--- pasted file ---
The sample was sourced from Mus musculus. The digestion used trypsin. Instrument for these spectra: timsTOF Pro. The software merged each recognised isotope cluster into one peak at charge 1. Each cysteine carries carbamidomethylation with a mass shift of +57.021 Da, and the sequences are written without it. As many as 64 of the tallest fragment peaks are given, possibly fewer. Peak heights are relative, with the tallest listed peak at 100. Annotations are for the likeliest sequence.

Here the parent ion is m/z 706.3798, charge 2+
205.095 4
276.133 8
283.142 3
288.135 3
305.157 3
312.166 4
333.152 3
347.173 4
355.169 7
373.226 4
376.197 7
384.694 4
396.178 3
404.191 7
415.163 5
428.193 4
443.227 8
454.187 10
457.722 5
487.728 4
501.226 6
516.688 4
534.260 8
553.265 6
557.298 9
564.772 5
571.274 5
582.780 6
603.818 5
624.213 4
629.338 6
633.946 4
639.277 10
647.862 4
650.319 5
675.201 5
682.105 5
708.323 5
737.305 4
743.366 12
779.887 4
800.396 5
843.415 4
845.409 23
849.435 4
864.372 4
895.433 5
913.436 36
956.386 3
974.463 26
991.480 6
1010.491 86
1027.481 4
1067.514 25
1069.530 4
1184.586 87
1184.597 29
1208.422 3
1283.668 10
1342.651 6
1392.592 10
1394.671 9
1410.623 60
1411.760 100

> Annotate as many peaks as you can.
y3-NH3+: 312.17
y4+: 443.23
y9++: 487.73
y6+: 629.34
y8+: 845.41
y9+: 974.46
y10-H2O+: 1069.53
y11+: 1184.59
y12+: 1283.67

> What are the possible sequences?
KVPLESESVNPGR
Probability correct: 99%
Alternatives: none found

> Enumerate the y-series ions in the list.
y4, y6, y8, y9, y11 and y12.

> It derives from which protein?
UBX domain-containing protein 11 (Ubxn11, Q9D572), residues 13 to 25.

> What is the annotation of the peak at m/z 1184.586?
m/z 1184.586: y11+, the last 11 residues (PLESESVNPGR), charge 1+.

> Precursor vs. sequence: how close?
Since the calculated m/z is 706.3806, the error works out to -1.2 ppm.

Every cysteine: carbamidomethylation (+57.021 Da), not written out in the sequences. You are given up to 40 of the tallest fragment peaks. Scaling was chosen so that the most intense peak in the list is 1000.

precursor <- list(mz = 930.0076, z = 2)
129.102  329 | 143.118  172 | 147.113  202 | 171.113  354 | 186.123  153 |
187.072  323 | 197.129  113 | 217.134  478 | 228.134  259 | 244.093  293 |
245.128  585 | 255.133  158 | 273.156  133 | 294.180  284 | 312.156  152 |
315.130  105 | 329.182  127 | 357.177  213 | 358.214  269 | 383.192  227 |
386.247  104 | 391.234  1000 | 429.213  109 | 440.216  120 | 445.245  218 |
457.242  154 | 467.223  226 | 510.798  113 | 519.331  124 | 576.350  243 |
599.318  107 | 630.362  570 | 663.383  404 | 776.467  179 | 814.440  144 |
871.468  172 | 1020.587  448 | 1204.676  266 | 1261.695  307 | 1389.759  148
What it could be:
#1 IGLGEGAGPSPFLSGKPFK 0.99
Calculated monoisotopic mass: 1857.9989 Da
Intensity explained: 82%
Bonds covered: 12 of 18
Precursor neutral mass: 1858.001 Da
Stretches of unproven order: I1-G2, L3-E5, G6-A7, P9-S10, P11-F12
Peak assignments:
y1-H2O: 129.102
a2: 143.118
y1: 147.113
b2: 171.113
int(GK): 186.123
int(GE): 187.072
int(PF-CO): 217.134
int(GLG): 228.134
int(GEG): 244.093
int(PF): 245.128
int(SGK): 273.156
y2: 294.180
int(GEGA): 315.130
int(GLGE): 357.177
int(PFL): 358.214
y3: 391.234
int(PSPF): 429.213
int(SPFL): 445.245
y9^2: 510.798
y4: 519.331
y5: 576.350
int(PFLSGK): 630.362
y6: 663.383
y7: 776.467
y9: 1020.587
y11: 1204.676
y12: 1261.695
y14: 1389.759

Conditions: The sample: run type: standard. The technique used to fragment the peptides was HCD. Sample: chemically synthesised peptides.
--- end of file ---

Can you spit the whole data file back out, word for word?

The sample was sourced from Mus musculus. The digestion used trypsin. Instrument for these spectra: timsTOF Pro. The software merged each recognised isotope cluster into one peak at charge 1. Each cysteine carries carbamidomethylation with a mass shift of +57.021 Da, and the sequences are written without it. As many as 64 of the tallest fragment peaks are given, possibly fewer. Peak heights are relative, with the tallest listed peak at 100. Annotations are for the likeliest sequence.

Here the parent ion is m/z 706.3798, charge 2+
205.095 4
276.133 8
283.142 3
288.135 3
305.157 3
312.166 4
333.152 3
347.173 4
355.169 7
373.226 4
376.197 7
384.694 4
396.178 3
404.191 7
415.163 5
428.193 4
443.227 8
454.187 10
457.722 5
487.728 4
501.226 6
516.688 4
534.260 8
553.265 6
557.298 9
564.772 5
571.274 5
582.780 6
603.818 5
624.213 4
629.338 6
633.946 4
639.277 10
647.862 4
650.319 5
675.201 5
682.105 5
708.323 5
737.305 4
743.366 12
779.887 4
800.396 5
843.415 4
845.409 23
849.435 4
864.372 4
895.433 5
913.436 36
956.386 3
974.463 26
991.480 6
1010.491 86
1027.481 4
1067.514 25
1069.530 4
1184.586 87
1184.597 29
1208.422 3
1283.668 10
1342.651 6
1392.592 10
1394.671 9
1410.623 60
1411.760 100

> Annotate as many peaks as you can.
y3-NH3+: 312.17
y4+: 443.23
y9++: 487.73
y6+: 629.34
y8+: 845.41
y9+: 974.46
y10-H2O+: 1069.53
y11+: 1184.59
y12+: 1283.67

> What are the possible sequences?
KVPLESESVNPGR
Probability correct: 99%
Alternatives: none found

> Enumerate the y-series ions in the list.
y4, y6, y8, y9, y11 and y12.

> It derives from which protein?
UBX domain-containing protein 11 (Ubxn11, Q9D572), residues 13 to 25.

> What is the annotation of the peak at m/z 1184.586?
m/z 1184.586: y11+, the last 11 residues (PLESESVNPGR), charge 1+.

> Precursor vs. sequence: how close?
Since the calculated m/z is 706.3806, the error works out to -1.2 ppm.

Every cysteine: carbamidomethylation (+57.021 Da), not written out in the sequences. You are given up to 40 of the tallest fragment peaks. Scaling was chosen so that the most intense peak in the list is 1000.

precursor <- list(mz = 930.0076, z = 2)
129.102  329 | 143.118  172 | 147.113  202 | 171.113  354 | 186.123  153 |
187.072  323 | 197.129  113 | 217.134  478 | 228.134  259 | 244.093  293 |
245.128  585 | 255.133  158 | 273.156  133 | 294.180  284 | 312.156  152 |
315.130  105 | 329.182  127 | 357.177  213 | 358.214  269 | 383.192  227 |
386.247  104 | 391.234  1000 | 429.213  109 | 440.216  120 | 445.245  218 |
457.242  154 | 467.223  226 | 510.798  113 | 519.331  124 | 576.350  243 |
599.318  107 | 630.362  570 | 663.383  404 | 776.467  179 | 814.440  144 |
871.468  172 | 1020.587  448 | 1204.676  266 | 1261.695  307 | 1389.759  148
What it could be:
#1 IGLGEGAGPSPFLSGKPFK 0.99
Calculated monoisotopic mass: 1857.9989 Da
Intensity explained: 82%
Bonds covered: 12 of 18
Precursor neutral mass: 1858.001 Da
Stretches of unproven order: I1-G2, L3-E5, G6-A7, P9-S10, P11-F12
Peak assignments:
y1-H2O: 129.102
a2: 143.118
y1: 147.113
b2: 171.113
int(GK): 186.123
int(GE): 187.072
int(PF-CO): 217.134
int(GLG): 228.134
int(GEG): 244.093
int(PF): 245.128
int(SGK): 273.156
y2: 294.180
int(GEGA): 315.130
int(GLGE): 357.177
int(PFL): 358.214
y3: 391.234
int(PSPF): 429.213
int(SPFL): 445.245
y9^2: 510.798
y4: 519.331
y5: 576.350
int(PFLSGK): 630.362
y6: 663.383
y7: 776.467
y9: 1020.587
y11: 1204.676
y12: 1261.695
y14: 1389.759

Conditions: The sample: run type: standard. The technique used to fragment the peptides was HCD. Sample: chemically synthesised peptides.